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Recently I acquired 81 GL 1100 interstate in rough shape. I am trying to get it back on road.Since tires are rotted and running flat quickly I would like to change them for bigger than stock. Does any one know what will fit. Preferably front tireto appearsclose to rear tire.

Currently on the bike front 110/90-19 DunlopGold SealF11

Rear130/90-17 Dunlop K627
 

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Hi...WELCOME to the Forum. I think you'll find thatenlarging the front will affect the speedometer accuracy (its possible that it could improve accuracy, too, but not likely), and there isn't a lot of room inside the swingarm for a bigger rear; many report tire rubbing.

There are better, more informed answers, but you'll have to wait 'till the GURUS see your thread. :waving:
 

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I totally recommend staying with the stock sizes. It is likely that bigger tires will have an adverse effect on handling. Honda engineers chose the stock sizes for a reason. Newer bikes have bigger tires (usually) but they also have completely different steering, frame, and suspension geometry.
 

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Ido not necessarily care for speedometer, I am planning to use GPS for that purpose. Most people I talk to say "stay with stock sizes". I newer rode goldwing yet so handling is a mystery for me. Thanks for all responses.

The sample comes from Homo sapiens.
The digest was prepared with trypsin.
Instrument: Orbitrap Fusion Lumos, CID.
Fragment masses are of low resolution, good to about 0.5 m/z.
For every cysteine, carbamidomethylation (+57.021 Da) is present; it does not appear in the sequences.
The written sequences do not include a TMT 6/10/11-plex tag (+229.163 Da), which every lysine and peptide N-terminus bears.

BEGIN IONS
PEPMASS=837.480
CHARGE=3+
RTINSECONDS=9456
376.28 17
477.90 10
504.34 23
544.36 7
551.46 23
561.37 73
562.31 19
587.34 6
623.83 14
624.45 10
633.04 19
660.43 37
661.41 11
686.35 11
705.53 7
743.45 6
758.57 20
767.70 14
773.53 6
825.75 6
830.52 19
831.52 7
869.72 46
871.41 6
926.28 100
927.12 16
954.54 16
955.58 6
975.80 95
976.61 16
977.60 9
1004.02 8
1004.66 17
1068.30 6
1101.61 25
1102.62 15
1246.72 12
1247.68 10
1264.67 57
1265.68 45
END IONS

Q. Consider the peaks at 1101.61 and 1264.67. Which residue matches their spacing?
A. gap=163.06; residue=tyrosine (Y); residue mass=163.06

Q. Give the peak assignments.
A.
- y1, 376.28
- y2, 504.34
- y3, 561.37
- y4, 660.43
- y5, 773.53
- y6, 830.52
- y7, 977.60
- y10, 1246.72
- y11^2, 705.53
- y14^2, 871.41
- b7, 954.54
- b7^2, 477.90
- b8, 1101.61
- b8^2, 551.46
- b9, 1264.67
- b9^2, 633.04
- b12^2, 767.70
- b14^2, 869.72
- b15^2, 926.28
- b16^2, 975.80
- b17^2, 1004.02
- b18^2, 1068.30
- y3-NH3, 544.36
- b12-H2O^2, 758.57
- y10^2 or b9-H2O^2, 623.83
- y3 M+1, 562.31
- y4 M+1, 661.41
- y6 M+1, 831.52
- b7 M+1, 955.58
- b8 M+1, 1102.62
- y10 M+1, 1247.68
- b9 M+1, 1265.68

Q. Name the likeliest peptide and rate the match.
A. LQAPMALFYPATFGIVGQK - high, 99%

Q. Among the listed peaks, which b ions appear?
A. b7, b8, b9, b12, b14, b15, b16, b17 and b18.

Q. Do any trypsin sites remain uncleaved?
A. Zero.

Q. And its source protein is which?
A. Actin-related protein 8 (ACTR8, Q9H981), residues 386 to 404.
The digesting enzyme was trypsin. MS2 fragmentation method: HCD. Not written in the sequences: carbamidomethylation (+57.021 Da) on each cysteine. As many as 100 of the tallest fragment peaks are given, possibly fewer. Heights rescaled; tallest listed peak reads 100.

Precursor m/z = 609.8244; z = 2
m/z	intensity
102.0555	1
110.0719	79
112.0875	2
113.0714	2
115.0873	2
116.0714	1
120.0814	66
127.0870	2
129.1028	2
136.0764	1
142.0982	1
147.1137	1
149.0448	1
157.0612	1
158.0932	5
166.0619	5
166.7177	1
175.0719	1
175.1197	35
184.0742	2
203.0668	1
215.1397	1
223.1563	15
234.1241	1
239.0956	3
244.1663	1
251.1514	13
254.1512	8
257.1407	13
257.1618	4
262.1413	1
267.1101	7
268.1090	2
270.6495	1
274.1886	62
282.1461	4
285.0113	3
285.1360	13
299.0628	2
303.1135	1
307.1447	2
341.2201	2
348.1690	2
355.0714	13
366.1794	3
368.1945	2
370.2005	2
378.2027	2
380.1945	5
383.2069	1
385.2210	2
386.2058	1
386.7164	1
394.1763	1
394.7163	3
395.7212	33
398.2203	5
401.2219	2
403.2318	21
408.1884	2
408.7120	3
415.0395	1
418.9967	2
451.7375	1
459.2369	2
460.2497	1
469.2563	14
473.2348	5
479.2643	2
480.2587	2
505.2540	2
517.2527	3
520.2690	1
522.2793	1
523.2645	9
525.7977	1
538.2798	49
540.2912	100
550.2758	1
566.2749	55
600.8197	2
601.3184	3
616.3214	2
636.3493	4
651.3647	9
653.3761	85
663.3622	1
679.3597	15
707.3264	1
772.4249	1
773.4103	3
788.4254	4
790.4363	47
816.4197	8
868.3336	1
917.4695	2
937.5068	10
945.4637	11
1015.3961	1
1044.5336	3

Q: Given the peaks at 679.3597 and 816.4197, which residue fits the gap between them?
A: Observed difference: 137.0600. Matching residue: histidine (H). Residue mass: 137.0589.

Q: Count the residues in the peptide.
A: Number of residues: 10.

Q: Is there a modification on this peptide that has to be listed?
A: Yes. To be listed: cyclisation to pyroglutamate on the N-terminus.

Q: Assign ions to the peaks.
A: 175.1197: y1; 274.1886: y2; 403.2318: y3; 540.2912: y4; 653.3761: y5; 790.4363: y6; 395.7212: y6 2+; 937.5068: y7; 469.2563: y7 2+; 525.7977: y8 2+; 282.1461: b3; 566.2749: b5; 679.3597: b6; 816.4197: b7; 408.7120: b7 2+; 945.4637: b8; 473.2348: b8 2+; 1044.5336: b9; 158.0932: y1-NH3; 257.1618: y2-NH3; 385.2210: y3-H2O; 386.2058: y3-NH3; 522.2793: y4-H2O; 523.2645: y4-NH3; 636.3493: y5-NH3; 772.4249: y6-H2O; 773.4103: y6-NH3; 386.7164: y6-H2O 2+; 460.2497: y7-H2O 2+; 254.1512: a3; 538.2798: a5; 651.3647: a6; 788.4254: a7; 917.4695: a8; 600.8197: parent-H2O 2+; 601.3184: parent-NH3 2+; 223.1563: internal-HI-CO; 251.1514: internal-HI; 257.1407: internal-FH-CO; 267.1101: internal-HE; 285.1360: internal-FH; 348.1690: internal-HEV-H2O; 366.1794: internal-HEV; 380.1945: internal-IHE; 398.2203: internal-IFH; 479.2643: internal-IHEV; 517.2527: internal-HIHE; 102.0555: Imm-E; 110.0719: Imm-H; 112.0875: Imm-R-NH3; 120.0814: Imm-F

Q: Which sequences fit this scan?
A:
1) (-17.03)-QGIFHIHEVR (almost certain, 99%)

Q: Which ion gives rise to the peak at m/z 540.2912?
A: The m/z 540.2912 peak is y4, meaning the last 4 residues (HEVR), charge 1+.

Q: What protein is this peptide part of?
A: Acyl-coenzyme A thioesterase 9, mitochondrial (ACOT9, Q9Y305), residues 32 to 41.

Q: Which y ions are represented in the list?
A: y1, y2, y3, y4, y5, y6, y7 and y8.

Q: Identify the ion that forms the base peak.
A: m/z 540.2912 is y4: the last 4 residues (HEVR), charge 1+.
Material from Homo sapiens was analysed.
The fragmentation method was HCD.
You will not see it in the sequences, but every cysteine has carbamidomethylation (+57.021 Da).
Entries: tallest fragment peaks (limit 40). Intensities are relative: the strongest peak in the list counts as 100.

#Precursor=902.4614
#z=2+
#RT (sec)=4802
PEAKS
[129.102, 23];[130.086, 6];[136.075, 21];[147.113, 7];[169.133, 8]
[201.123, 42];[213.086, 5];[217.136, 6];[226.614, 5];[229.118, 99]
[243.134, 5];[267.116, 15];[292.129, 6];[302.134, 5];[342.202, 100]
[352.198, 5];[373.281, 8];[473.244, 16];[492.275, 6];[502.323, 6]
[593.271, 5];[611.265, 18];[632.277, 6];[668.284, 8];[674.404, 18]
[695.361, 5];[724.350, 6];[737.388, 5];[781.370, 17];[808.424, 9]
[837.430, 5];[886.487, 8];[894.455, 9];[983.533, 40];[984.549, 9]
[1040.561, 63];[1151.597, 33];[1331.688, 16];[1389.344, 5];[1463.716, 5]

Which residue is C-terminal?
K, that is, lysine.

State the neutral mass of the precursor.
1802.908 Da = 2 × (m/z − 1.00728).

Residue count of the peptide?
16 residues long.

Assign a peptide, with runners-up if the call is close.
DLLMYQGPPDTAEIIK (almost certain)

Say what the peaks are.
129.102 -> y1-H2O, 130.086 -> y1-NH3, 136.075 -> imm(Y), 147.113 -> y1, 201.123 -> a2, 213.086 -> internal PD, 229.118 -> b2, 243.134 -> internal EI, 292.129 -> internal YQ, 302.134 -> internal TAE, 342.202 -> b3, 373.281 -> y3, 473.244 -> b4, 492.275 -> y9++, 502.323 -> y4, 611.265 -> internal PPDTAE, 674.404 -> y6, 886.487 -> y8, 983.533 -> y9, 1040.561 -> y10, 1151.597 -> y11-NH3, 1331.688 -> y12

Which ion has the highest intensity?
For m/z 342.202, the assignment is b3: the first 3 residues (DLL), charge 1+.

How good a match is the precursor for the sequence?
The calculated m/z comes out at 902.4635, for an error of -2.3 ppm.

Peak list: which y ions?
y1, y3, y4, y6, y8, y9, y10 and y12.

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Many people think all kinds of things are "upgrades", but most of them are downgrades. Going with bigger tires is one of them, going with an aftermarket exhaust is another, switching to a "performance" air filter, like K&N, is one of the worst. First, it flows more air, which on a stock engine does absolutely nothing except lean out the air/fuel mixture, which is probably already to lean, and if it flows more air, it also flows more dirt, shortening the life of your engine. Anything that causes an otherwise stock engine to make more power is a major downgrade, as it drastically shortens the life of the engine.

Unless you know exactly what you are doing, what you want, and what the trade off will be, stock is always the way to go. If you are building a bike for racing, then you obviously know you will be rebuilding the engine a lot. But that doesn't work well on the street.

Stay with the stock sizes, tires have improved considerably over the last few decades since that bike was built.
 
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